MSU Law students take championship title at Billings Exum Frye Moot Court Competition


MSU?Law Moot Court champions, clockwise from top left: Makenzie Sipes, Lauren Legner, coach and MSU Law alumnus Anthony Chester, and Haley Regan.

Photo courtesy of MSU?Law

Over the last several weeks, as the 2021 fall semester Moot Court season nears its close, MSU Law teams have given top performances at high-level competitions.

On Oct. 23, 3Ls Makenzie Sipes, Lauren Legner, and briefwriter Haley Regan took home the championship title at the Billings Exum Frye constitutional law competition hosted by Elon University School of Law.

According to Director of the Competitions Program and Professor Jennifer Copland, this event was the largest competition that MSU Law will participate in this semester, with 52 competing teams and more than 100 students.

The competition – held virtually due to ongoing COVID-19 safety protocol – tasked student-competitors with a complex problem to argue before the judges: abortion, specifically the question of whether to overturn Roe v. Wade.

“When the problem came out, it was very interesting because it’s so relevant. The Supreme Court is going to hear this matter in a few months,” Sipes said. “It was interesting, at first, figuring out how to tackle it because abortion is so politically contested and very emotional. We had to be careful, especially in oral argument, with how we approached the topic.”

Sipes emphasized the challenge of arguing off-brief and trying to speak with the Court about why they should overturn 50 years of precedent.

In addition to the team earning the top spot at the competition, Sipes received awards for second place oralist and best final round oralist. The team’s brief was also awarded second place.

“For me, it was three weeks of research and writing – and that’s draining. For Makenzie and Lauren, they had to argue the same thing over and over again for hours and I can only imagine how exhausting that is,” Regan said. “I think to win as a team is most important overall, and to get those extra awards was just icing on the cake.”

The students were coached by alumnus Anthony (Tony) Chester, ’13, a managing associate attorney with Kazerouni Law Group in Minnesota.

“Tony was great. I really can’t say enough good things about him,” Legner said. “He was extremely supportive from the start and made it clear that this was our competition, and this is what we made of it.”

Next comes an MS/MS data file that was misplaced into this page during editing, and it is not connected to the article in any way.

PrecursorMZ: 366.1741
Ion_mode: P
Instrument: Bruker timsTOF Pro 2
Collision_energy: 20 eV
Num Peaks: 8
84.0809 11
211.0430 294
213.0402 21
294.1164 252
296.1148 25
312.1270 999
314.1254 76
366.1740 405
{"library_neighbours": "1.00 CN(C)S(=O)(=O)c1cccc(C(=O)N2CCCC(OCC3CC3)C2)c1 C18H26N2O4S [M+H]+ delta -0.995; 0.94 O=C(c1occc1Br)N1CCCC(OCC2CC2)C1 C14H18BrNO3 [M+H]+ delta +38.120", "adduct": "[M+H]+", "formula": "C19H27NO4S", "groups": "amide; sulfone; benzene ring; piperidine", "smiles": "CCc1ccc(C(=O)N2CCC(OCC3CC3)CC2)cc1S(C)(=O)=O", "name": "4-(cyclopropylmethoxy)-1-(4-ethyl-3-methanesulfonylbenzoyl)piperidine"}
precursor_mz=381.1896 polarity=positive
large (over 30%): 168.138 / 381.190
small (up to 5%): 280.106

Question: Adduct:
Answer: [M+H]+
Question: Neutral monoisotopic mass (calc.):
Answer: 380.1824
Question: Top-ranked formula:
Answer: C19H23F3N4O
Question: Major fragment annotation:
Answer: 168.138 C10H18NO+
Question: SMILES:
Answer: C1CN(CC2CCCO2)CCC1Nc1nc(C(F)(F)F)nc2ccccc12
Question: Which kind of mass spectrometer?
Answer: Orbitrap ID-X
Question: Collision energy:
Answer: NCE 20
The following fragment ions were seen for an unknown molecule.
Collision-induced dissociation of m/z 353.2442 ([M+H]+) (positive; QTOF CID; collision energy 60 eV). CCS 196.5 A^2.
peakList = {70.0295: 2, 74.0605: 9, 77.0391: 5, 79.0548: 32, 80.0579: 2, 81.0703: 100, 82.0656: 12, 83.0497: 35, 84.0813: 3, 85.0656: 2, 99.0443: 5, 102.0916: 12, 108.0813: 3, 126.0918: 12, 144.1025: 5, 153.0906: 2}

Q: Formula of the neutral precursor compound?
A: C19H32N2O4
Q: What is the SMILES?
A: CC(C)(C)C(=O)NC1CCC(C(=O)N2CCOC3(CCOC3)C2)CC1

“Him being an alum and being so involved and caring about how we did and putting in so much time and effort,” Sipes explained, “I think it speaks a lot to the Moot Court Program at MSU: the fact that alums want to come back and volunteer so much time.”

This was the first time that these students competed together, and the outcome was the most they could have hoped for from the experience.

 “There is pride in our Moot Court program,” Regan said, “and it’s nice to add to that.”

In additional news, on Oct. 24, the Wechsler First Amendment Competition team of 3Ls Knox Yellin and Katie Long, coached by Professor Copland, finished in the top four, and Yellin received an award for second place oralist.
The weekend prior, the Emory Civil Rights and Liberties Competition team of 3L oralists Alex Number and Christine Wang, and 2L briefwriter Tom Delano, finished in the top four teams. Wang received an award for fifth place oralist, and the team’s brief placed fourth in the competition. The students were coached by alumnus and Adjunct Professor David Sheaffer, ’17.

The team of 3Ls Samantha Iachello and Hana Kamel made the octafinals (top 16 teams, out of more than 40) at the Leroy R. Hassell Sr. National Constitutional Law Moot Court Competition. Iachello was recognized as one of the top five oralists, and the team was coached by alumna Leigh Hansmann, ’09.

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